Successfully reported this slideshow.
We use your LinkedIn profile and activity data to personalize ads and to show you more relevant ads. You can change your ad preferences anytime.

Scaling the JTBD Framework With Your Team

Many design teams have used the Jobs-To-Be-Done Framework to understand your users goals, create solutions for the problems their trying to solve and overall streamline product design processes and remain user-centric.
In this talk Vineet will talk through the Postman journey with the JTBD framework as the product teams scale.

  • Be the first to comment

  • Be the first to like this

Scaling the JTBD Framework With Your Team

  1. 1. Scaling JTBD within your teams Lessons from building a 1 million DAU product
  2. 2. Director, UX at Postman Vineet Kumar @vk_aegis
  3. 3. The complete API platform
  4. 4. Agenda 1 The JTBD framework 2 The Postman journey 3 Scaling process with product 4 Introducing JTBD to your teams 5 Common pitfalls to avoid
  5. 5. Jobs to Be Done Make better users, not products.
  6. 6. When I want to So I can I’m debugging an API endpoint point my team to a specific API response highlight an anomalous behaviour of the endpoint
  7. 7. The circumstances are more important than customer characteristics, product attributes, new technologies, or trends.
  8. 8. The Postman Journey
  9. 9. Organizations design systems which mirror their own communication structure. Conway’s Law
  10. 10. Building a shared context “How do we get every function of the org thinking the same way about our users?”
  11. 11. Prioritizing features “What features brings the most value to our customers?”
  12. 12. Utilizing feedback “How do we best utilize the feedback we’re getting to build a better product?”
  13. 13. Can JTBD help? How we use it in Postman
  14. 14. As a point of reference All product development in Postman starts with a job.
  15. 15. As a point of reference Ideating Write jobs to back the value proposition of your product. Prototyping Design experiences that simplify a job. Testing Measure the success of a prototype by how well it helps users achieve the job. Selling Communicate the value proposition by pitching the job. Jobs have value in ALL stages of the product lifecycle.
  16. 16. As a point of reference Ideating How can my product help users share API responses? Prototyping Which of these experiences allows users to share responses the easiest? Testing How well does my product help users to share responses? Selling “Postman helps you easily track anomalous API endpoints.” “...I want to point my team to a specific API response…”
  17. 17. As a knowledge repository Everyone works with a common set of jobs and enriches them.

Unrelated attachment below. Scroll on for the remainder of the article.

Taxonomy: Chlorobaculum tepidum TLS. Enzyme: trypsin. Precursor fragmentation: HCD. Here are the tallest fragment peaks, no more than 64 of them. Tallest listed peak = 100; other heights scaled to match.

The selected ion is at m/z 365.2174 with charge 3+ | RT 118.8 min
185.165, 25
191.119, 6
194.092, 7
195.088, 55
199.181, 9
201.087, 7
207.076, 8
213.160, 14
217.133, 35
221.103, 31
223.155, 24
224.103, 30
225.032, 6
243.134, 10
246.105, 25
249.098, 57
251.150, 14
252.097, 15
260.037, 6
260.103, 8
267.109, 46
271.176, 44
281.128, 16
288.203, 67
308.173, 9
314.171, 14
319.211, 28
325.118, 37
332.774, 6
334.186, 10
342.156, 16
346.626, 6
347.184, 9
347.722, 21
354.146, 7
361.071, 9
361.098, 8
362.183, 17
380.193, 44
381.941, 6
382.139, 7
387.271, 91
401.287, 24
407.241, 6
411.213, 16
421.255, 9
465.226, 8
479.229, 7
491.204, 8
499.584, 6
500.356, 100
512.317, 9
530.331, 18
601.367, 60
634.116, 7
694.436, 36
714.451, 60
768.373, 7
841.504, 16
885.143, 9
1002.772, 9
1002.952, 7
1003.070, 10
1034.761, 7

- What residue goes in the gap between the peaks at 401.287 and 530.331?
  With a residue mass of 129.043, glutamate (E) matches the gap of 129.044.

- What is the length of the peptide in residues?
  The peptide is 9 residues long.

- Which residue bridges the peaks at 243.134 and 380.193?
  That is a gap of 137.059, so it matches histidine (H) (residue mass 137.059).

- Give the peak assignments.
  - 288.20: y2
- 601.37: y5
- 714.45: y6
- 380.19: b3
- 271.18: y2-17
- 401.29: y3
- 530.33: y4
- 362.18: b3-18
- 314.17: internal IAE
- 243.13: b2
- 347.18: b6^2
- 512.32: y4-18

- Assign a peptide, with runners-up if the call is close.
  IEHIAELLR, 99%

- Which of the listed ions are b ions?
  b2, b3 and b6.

18. 18. As a knowledge repository Product Manager ● Identifies jobs ● Writes specifications that helps users achieve those jobs UX Researcher ● Maps personas to jobs ● Validates and prioritizes jobs by impact UX Designer ● Creates experiences based on the priority of jobs ● Optimizes experiences for the personas performing the jobs
  19. 19. As a knowledge repository
  20. 20. As a mediator in discussions “Job stories are a powerful way to facilitate team conversation and discovery when designing products.”
  21. 21. As a mediator in discussions
  22. 22. As a mediator in discussions Let’s allow users to share or tag others on a specific part of the response. The obvious solution Let’s allow users to get a link to any part of the response. The efficient solution
  23. 23. Introducing it to your team
  24. 24. Start small Bring JTBD into your personal design process Tie it back Build your jobs as you learn more about your users Involve your team Refer to jobs you’ve discovered in conversations
  25. 25. Start small Bring JTBD into your personal design process ● Start your next feature by jotting down jobs ● Keep a library of jobs relevant to the features you’re working on ● Continuously check if what you’re building helps users achieve that job
  26. 26. ● Share your jobs library with the rest of your team ● Sort and tag your jobs with relevant people, teams, features ● Mediate conversations with the context of a job Involve your team Refer to jobs you’ve discovered in conversations
  27. 27. ● Give your jobs a score ● Increase score when you have a conversation with a user that validates the job ● Increase the score when a user writes in with a use case that relates to the job Tie it back Build your jobs as you learn more about your users
  28. 28. Things to avoid We learnt the hard way.
  29. 29. Don’t get stuck on the semantics 1 Use language that a user can understand and relate to 2 Don’t use language that’s specific to your product 3 Be granular, break larger jobs down into smaller jobs ❌ “The most effective job is the one you’ve written down”
  30. 30. Don’t wait for it to become a process “A clear JTBD statement should help you communicate with absolute clarity what a specific group of people want in a specific circumstance — and their barriers to getting it.” And that’s valuable for anyone, whether you’re in sales, marketing or product.
  31. 31. To summarize 1 Make better users, not products 2 Build a shared context for everyone in your org 3 Maintaining that context is everyone’s job 4 Start today
  32. 32. Useful Resources ● Intercom on Jobs-to-be-done https://www.intercom.com/resources/books/intercom-jobs-to-be-done ● Clayton Christensen’s Competing Against Luck https://www.goodreads.com/book/show/28820024-competing-against-luck ● Chris Spiek, Ervin Fowlkes, and Bob Moesta have a course on JTBD http://learn.jobstobedone.org/courses/JTBDinterviews ● HBR Longform on JTBD by Christensen https://hbr.org/2016/09/know-your-customers-jobs-to-be-done ● Designing your organization for 10x Impact by Ankit Sobti https://www.youtube.com/watch?v=dKg0nb9DOOY
  33. 33. Thank You linkedin.com/in/vkaegis @vk_aegis

×